Aplastic anemia]]> is a noncontagious disease which occurs when the bone marrow stops producing blood cells. Bone marrow is the red, spongy, inner part of the bone and is responsible for supplying the body with three types of blood cells: red blood cells which deliver oxygen to all parts of the body, white blood cells which protect the body from germs, and platelets needed for blood to clot. This disease can affect anyone of any age, race, or gender.
Aplastic anemia can be diagnosed as idiopathic, meaning the cause is unknown, but usually environmental factors may be the cause. In very rare cases, aplastic anemia can be hereditary.
The severity of this condition can range from mild to severe. If you suspect you have this condition, contact your doctor immediately.
Location of Active Bone Marrow in an Adult
Aplastic anemia is believed to be caused by the patient’s own immune system attacking the bone marrow, interfering with the production of blood cells. In some cases, aplastic anemia is a temporary side effect of a medication and can be reversed if exposure to the cause is stopped.
A risk factor either contributes or causes a disease. The following risk factors can contribute to the development of aplastic anemia:
- Exposure to certain environmental toxins such as those found in gasoline, paint, oil and coal emissions, and industrial solvents
- High dose radiation and chemotherapy treatments
- Certain viruses
- Certain medications (eg, antibiotics, some illegal drugs, medications used to treat rheumatoid arthritis]]> )
- Bone marrow diseases
- Unknown causes
If you experience any of these symptoms do not assume it is due to aplastic anemia. These symptoms may be caused by other, less serious health conditions. If you experience any one of them, see your physician.
- Shortness of breath with exertion
- Rapid heart rate
- Pale skin
- Easy bruising
- Frequent infections
- Nosebleeds]]> and bleeding gums
- Prolonged bleeding from cuts
- Skin rash
- Shortened attention span
Your doctor will ask about your symptoms and medical history and perform a physical exam. Tests to diagnose aplastic anemia include:
- Blood test—A sample of your blood is taken to determine if you have below normal counts of two or more types of blood cells (red blood cells, white blood cells, or platelets).
- Bone marrow biopsy]]> —This procedure allows the doctor to take a small, intact sample of your bone marrow. The sample is examined under a microscope to rule out other blood-related diseases and to determine the quantity and quality of your bone marrow cells. In aplastic anemia, the bone marrow will contain fewer blood cells than normal.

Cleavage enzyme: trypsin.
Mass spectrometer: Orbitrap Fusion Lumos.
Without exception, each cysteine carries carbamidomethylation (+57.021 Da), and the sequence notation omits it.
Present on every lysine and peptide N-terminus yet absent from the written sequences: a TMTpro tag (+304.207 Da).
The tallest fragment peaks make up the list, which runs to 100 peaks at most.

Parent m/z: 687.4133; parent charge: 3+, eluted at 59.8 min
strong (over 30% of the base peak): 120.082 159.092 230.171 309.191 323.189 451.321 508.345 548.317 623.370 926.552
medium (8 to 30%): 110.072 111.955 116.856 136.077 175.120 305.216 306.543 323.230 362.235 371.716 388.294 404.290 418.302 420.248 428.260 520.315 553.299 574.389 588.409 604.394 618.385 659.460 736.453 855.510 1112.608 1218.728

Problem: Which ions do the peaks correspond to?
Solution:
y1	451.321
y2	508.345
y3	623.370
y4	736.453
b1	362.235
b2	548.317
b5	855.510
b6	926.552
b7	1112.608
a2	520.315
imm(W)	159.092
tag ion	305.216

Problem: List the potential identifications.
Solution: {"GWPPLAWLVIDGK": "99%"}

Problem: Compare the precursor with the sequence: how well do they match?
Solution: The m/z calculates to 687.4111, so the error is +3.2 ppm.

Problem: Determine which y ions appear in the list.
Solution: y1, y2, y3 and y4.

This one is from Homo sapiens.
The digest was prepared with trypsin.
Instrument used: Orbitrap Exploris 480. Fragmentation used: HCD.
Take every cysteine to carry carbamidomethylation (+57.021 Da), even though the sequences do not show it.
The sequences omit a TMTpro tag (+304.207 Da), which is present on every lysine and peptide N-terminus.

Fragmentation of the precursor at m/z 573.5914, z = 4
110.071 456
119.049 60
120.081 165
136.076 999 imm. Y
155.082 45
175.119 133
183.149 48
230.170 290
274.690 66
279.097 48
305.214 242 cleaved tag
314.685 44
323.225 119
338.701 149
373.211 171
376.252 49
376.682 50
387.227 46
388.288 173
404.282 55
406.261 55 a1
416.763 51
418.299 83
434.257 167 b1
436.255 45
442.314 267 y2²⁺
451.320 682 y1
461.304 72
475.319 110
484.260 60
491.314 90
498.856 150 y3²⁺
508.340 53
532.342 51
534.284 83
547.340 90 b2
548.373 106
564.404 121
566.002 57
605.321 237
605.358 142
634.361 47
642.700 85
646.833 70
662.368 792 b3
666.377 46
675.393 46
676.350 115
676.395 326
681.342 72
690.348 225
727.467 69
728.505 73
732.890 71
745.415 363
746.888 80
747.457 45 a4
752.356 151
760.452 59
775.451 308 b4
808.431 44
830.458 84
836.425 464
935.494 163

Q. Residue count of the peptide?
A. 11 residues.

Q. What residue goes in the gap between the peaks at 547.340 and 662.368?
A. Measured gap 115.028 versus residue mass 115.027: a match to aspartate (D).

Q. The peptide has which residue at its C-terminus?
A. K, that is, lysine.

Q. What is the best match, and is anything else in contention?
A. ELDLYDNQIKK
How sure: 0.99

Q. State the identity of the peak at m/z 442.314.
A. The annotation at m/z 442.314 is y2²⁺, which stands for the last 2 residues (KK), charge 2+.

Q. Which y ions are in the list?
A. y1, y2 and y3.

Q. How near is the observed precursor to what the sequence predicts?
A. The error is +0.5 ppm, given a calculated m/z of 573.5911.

Once diagnosed with aplastic anemia you may need additional tests to determine the underlying cause.
For further evaluation and treatment, you will be referred to a blood disorder specialist, a hematologist, or a special treatment center for aplastic anemia.
Talk with your doctor about the best treatment plan for you. Treatment for aplastic anemia varies according to severity and cause.
Blood transfusions provide your body with the blood cells that your bone marrow has stopped producing. This is not a cure, but instead helps to relieve symptoms.
Immune Suppressing Drugs
These drugs alter or suppress your immune system to keep it from damaging your bone marrow cells. This gives your bone marrow time to recover and begin producing blood cells again. The drugs used are antithymocyte globulin (ATG) and cyclosporine. They are sometimes used in combination with steroids to lessen the side effects. This treatment often requires brief hospitalization.
Bone Marrow Transplantation
The replacement of diseased bone marrow with healthy bone marrow is the best treatment option for some with severe aplastic anemia. For a successful transplant, you need a donor whose bone marrow matches your own as closely as possible.
If the aplastic anemia is mild to moderate and is caused by exposure to radiation, chemicals, or medications, observation and the immediate discontinuation of the identified cause can be enough to restore normal bone marrow function.
If you are diagnosed with aplastic anemia, follow your doctor's instructions.
Aplastic Anemia and MDS International Foundation
National Heart, Lung, and Blood Institute
Aplastic Anemia and Myelodysplasia
Association of Canada
Ahn M, Choi J, Lee Y, et al. Outcome of adult severe or very severe aplastic anemia treated with immunosuppressive therapy compared with bone marrow transplantation: Multicenter trial. Int J Hematol . 2003;78:133-138.
Dokal I. Inherited aplastic anemia. Hematol J .2003; 4:3-9.
Locasciulli A. Acquired aplastic anemia in children: incidence, prognosis, and treatment options. Paediatr Drugs . 2002;4:761-766.
Loughran T Jr, Storb R. Treatment of aplastic anemia. Hematol Oncol Clin North Am . 1990;4:559-575.
Young NS. Acquired aplastic anemia. Ann Intern Med .2002;136:534-546.
Last reviewed November 2008 by ]]>Igor Puzanov, MD]]>
Please be aware that this information is provided to supplement the care provided by your physician. It is neither intended nor implied to be a substitute for professional medical advice. CALL YOUR HEALTHCARE PROVIDER IMMEDIATELY IF YOU THINK YOU MAY HAVE A MEDICAL EMERGENCY. Always seek the advice of your physician or other qualified health provider prior to starting any new treatment or with any questions you may have regarding a medical condition.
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